Is Your Garden Winter Ready? Here Are 6 Easy Steps to Make Sure It Is!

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A Turn of the Seasons


The temperatures have begun to turn, and nature is taking its cue to ready for winter. As leaves drift from trees down to yards, and later into piles, we pull out coats, gloves, and hats to ready ourselves for winter.

But what about your garden? Your hard work of planting, pruning, weeding, watering, nurturing, harvesting, and storing your garden’s fruits of the season is almost over. It’s almost time to sit next to the fire with a cup of hot cocoa, and relax after a busy and fruitful planting season.

But the work isn’t quite finished yet. Now is the time for finishing touches; to prepare your garden for winter, and make sure it’s good and ready come spring, when it’s time to begin again!


Here are 6 simple steps you can take to ready your garden for winter:


1. Harvest the last of your crops

It’s true that many cold-weather root crops do well being stored in the ground. But as you begin to ready your garden and soil for winter, now is the time to pull up the last of your crops, cure and preserve them, and store them in the basement or cellar for easy access over the next few months.

If you plan on leaving your root crops stored in the dirt over winter, cover them with a thick layer of straw or chopped leaves.


2.  Pull up dead or diseased plants

Look for any pants that are showing signs of disease or insect problems. Remove these plants and promptly burn them. You don’t want to allow them to winter in your garden.


3. Leave the rest alone!

Any plants that still look decent, leave be! Not only do they provide pleasant scenery in the midst of snow drifts, but they provide food and sanctuary for butterflies to lay their eggs, as well as nesting for birds.


4.  Take care of your soil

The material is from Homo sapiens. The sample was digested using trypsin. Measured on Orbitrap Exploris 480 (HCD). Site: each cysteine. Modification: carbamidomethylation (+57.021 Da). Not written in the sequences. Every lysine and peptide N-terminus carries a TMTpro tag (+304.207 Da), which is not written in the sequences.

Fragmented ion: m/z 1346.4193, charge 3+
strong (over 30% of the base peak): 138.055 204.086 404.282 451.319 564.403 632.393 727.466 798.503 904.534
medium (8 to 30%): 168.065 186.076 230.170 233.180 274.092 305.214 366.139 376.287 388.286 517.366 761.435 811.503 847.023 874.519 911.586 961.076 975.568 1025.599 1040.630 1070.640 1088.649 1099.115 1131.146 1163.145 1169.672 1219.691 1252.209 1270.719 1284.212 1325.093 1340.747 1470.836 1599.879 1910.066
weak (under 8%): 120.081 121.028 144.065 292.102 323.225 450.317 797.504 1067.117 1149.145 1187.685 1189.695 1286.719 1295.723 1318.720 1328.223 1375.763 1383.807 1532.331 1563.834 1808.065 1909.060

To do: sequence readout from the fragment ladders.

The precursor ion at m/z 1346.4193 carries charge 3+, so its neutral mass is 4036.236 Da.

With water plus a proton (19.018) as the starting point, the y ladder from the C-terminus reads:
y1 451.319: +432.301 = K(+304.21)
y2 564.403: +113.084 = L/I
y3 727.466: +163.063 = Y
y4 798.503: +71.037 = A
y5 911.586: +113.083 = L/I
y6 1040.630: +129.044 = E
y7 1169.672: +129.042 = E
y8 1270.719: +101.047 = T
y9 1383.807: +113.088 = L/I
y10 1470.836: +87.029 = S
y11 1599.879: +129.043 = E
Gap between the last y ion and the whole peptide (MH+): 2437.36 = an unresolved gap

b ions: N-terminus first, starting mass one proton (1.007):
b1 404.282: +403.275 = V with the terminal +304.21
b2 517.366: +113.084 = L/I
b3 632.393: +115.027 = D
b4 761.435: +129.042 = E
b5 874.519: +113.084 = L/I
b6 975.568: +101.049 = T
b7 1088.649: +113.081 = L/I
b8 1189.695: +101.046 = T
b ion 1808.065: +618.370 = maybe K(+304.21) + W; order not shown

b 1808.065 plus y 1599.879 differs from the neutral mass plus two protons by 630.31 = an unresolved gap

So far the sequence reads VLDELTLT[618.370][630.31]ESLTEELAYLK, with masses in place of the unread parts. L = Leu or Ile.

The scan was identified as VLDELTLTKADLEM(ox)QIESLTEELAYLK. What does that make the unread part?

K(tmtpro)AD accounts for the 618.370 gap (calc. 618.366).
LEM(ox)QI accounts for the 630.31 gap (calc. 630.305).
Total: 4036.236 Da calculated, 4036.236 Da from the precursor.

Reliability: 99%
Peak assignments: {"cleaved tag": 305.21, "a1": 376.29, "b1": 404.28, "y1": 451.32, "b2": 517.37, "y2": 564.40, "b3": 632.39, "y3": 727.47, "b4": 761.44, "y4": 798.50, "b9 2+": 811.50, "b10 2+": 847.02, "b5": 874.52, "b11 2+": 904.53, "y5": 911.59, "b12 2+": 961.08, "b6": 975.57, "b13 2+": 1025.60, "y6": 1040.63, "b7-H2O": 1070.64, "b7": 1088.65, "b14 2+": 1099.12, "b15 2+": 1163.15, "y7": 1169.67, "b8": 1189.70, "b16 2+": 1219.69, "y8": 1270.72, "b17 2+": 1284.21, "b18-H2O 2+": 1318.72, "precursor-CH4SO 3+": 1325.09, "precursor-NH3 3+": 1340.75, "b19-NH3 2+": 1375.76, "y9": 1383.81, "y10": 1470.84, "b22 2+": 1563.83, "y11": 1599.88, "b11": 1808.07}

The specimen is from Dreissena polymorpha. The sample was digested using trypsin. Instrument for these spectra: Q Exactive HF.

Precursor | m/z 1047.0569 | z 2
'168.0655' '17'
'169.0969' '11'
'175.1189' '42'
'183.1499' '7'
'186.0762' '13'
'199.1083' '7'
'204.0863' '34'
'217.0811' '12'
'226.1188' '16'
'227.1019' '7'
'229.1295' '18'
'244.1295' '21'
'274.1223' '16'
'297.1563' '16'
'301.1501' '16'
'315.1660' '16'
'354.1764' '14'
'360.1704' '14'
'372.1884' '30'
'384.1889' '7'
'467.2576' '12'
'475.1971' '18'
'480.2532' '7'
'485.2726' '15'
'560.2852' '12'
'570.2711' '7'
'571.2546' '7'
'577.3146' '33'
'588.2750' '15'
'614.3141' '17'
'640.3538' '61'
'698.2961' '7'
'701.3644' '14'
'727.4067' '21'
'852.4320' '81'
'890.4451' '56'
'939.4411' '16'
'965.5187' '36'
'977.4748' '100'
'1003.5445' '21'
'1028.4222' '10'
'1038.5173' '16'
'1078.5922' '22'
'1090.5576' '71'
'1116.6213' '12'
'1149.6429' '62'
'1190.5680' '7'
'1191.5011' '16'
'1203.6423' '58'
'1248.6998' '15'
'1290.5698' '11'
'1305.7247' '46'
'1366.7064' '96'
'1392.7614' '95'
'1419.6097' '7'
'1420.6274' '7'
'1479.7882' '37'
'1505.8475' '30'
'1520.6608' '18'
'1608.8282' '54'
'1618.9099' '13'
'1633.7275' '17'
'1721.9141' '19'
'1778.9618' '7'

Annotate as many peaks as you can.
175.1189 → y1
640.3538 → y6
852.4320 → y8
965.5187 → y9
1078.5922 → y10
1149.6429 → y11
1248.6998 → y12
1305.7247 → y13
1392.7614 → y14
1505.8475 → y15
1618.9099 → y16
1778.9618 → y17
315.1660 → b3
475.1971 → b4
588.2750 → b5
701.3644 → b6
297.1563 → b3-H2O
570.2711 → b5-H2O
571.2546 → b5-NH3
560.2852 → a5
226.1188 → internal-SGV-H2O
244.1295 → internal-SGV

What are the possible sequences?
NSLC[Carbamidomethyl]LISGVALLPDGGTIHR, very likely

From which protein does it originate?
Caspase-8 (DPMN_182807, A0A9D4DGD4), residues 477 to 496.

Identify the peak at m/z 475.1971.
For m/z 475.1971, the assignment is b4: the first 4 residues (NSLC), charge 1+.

Covering your garden with a few inches of compost will protect it from nutrient depletion, as well as feed new nutrients into the ground. Compost should be made up of both brown and green materials:  food waste, garden scraps (non-diseased), straw, grass, and manure.

Be careful not to place down stronger winter compost–such as pine, chopped leaves, or hay–until later in the year. Otherwise mice may make their winter homes in your garden. Wait until the mice have found homes elsewhere, then cover your garden in a stronger winter mulch.


5.  Think ahead to spring!

Soon the ground will be covered in fluffy white snow, and thoughts of flowers and green grass will be far behind us, but also before us! Now is the time to plant your spring bulbs.

Plant them while the ground is still fairly soft, then water the soil to make it difficult for critters to burrow in. Plant daffodils, tulips, crocuses, hyacinths and garlic bulbs now, so that you can begin enjoying them as first fruits of the new spring season!


6. Clean and properly store your garden equipment

Make sure that all of your garden tools are properly cleaned and stored for winter. You don’t want to be finding rusty and damaged rakes and shovels when the snow begins to melt in spring.


You have worked long and hard through the spring and summer tending to your garden and crops, and the end is nearly in sight! Just follow the six easy steps above, then sit back and reflect over a successful season, while looking forward to another fruitful season come spring!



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